Connecticut Senate candidate Linda McMahon

WWE co-founder Linda McMahon is opting for campaign time over convention time, deciding to stay in Connecticut instead of heading to Florida for the Republican convention.

"Our focus is going to be on campaigning in Connecticut," McMahon campaign spokeswoman Kate Duffy said in July, according to the Connecticut Monitor.

PHOTO: Former Hawaii Gov. Linda Lingle attended a Sales and Marketing Executives International luncheon at the Pacific Club in this Oct. 11, 2011 file photo in Honolulu.
Cindy Ellen Russell/Honolulu Star-Advertiser/AP Photo
Hawaii Senate candidate Linda Lingle

Former Hawaii Gov. Linda Lingle, who is vying for the state's open U.S. Senate seat, has no plans to make the 14-hour flight from Hawaii to Tampa for the GOP convention.

A campaign spokesman told the Honolulu Civil Beat that Lingle will be "at home campaigning at that time" instead.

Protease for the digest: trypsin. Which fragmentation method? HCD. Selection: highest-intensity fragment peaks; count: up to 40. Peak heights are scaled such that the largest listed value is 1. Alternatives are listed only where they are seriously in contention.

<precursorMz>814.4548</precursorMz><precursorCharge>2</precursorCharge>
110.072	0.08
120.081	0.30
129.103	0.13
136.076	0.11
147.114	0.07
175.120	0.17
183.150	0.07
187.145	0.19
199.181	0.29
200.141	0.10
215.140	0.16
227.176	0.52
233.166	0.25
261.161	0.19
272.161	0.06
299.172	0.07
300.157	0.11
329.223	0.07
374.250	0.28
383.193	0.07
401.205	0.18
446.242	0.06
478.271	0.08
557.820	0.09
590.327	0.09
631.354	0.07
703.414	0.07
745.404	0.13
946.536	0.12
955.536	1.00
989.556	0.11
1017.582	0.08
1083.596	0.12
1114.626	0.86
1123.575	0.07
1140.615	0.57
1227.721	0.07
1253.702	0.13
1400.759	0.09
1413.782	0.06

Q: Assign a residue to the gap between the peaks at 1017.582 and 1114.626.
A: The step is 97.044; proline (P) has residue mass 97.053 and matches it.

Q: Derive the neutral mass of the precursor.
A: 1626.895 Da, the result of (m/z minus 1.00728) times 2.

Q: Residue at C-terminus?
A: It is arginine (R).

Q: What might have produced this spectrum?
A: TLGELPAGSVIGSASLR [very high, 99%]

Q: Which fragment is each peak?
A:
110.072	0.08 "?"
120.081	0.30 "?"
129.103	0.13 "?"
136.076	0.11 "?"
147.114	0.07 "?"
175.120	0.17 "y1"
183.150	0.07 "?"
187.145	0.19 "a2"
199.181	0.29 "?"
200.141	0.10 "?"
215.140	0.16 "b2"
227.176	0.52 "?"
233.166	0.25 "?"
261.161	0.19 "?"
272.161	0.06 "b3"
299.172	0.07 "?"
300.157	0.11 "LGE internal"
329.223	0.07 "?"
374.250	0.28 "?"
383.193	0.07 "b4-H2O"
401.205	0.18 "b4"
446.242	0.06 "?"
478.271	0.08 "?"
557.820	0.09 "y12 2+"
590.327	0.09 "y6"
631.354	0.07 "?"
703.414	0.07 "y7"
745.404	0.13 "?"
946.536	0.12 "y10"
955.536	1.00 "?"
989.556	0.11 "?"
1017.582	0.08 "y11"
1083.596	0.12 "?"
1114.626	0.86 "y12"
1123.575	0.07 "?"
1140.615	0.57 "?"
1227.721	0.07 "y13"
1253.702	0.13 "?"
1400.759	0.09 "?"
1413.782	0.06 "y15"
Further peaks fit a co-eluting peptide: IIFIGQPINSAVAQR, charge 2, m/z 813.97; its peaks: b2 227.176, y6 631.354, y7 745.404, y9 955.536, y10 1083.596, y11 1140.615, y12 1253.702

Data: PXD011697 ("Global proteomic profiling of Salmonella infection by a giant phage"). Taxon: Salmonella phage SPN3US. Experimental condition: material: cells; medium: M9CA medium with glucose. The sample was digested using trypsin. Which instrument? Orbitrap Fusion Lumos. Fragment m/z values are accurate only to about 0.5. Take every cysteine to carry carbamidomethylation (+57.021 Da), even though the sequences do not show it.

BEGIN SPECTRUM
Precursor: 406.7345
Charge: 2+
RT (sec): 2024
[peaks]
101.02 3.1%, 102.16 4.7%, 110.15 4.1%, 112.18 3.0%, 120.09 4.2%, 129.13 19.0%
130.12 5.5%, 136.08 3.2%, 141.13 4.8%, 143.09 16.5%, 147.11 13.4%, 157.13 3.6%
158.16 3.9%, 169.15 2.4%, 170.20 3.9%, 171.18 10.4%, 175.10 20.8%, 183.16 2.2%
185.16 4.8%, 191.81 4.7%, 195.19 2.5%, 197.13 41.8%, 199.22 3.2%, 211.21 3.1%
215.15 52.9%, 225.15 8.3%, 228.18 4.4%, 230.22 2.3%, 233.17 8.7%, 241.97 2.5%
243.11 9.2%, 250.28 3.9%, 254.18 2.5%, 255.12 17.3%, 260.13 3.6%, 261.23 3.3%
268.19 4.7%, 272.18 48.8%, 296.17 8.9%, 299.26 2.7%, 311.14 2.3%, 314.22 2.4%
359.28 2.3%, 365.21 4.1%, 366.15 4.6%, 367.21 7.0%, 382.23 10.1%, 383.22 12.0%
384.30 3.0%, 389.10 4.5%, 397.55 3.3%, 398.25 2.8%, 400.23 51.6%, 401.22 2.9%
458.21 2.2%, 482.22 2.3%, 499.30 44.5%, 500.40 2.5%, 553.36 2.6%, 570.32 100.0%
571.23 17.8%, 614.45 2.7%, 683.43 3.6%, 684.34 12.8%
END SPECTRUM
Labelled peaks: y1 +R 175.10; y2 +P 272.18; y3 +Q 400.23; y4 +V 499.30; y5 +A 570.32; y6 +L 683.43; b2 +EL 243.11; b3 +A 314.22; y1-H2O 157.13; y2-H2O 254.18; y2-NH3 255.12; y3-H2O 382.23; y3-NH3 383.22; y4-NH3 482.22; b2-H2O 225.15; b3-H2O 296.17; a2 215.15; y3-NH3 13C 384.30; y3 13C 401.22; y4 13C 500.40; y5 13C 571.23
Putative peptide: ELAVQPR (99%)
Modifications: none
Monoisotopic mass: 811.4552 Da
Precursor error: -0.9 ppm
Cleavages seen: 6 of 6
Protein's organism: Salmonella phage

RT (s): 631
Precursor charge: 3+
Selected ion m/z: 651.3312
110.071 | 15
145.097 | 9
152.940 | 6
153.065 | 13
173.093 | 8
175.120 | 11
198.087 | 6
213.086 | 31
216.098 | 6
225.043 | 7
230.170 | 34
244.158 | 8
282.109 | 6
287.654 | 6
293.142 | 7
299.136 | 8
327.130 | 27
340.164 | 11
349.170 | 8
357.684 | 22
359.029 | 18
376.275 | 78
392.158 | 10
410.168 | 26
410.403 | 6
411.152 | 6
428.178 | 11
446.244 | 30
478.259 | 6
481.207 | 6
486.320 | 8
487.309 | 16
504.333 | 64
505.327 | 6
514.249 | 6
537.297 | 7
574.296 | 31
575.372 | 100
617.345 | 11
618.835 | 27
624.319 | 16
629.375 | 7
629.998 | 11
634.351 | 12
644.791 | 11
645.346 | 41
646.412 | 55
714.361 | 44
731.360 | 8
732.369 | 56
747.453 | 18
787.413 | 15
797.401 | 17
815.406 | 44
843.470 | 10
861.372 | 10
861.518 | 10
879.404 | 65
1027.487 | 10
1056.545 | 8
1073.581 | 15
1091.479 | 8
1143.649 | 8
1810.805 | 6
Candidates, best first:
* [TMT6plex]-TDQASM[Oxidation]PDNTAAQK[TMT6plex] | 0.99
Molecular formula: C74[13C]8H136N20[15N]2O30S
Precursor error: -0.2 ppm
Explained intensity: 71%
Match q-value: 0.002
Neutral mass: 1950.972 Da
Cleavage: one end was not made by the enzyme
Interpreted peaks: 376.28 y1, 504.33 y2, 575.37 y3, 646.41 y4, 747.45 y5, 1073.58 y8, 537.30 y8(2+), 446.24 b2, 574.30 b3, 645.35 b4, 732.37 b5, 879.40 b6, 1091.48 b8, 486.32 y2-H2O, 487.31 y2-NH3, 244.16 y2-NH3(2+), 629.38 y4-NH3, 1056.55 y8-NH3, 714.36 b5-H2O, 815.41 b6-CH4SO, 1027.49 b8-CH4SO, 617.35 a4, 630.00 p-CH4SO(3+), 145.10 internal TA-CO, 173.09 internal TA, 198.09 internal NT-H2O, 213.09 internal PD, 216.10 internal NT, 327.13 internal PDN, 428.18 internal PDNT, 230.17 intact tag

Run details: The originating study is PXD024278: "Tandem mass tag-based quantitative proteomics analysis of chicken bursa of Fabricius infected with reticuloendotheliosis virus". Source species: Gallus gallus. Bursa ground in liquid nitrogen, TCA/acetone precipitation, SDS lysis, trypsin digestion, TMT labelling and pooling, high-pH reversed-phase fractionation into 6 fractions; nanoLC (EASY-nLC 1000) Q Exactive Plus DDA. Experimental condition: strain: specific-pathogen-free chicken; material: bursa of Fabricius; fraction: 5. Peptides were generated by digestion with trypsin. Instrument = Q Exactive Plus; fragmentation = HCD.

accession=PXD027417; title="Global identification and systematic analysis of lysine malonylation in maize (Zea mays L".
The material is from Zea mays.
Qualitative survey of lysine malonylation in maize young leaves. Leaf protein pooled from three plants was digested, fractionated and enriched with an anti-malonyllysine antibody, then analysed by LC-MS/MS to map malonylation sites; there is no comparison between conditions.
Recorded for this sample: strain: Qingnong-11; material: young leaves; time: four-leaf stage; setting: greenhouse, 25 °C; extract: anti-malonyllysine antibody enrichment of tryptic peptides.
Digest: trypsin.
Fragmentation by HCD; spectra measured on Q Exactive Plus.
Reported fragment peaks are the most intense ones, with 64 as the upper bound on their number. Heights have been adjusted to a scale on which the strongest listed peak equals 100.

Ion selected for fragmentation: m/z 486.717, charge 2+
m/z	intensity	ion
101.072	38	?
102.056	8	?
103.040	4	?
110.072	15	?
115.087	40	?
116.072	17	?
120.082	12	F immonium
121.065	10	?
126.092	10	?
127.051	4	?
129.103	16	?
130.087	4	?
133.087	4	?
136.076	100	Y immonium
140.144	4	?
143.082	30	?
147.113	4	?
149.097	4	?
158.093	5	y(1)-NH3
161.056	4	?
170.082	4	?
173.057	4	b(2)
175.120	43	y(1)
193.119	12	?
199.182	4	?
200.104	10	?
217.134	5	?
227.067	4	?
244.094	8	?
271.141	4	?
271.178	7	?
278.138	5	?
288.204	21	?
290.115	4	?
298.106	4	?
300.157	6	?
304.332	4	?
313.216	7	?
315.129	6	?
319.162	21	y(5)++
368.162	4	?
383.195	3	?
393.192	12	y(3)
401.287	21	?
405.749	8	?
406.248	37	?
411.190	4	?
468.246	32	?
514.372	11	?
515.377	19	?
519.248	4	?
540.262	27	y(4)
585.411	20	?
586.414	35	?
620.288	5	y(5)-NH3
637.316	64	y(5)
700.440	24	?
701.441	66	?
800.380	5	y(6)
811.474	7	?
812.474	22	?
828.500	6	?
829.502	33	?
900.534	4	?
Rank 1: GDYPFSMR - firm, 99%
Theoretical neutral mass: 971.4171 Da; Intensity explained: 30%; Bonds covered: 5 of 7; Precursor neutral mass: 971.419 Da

PHOTO: Rep. Denny Rehberg R-Mont., speaks at the Red Lions Hotel in Helena, Mont., Feb. 5, 2011.
Lisa Kunkel/AP
Montana Senate candidate Denny Rehberg

Rep. Denny Rehberg, R-Mont., has bucked his party in the past and will snub it again next week when he skips out on the Republican convention.

Rehberg, who faces incumbent Sen. Jon Tester in Montana's Senate race, confirmed to The Hill that he plans to campaign in his state rather than attend the convention. Tester is not going to his party's convention either.

Rehberg has often distanced himself from his fellow Republicans, running an ad denouncing vice presidential candidate Paul Ryan's Medicare plan. He was one of four House Republicans who voted against Ryan's budget in 2011.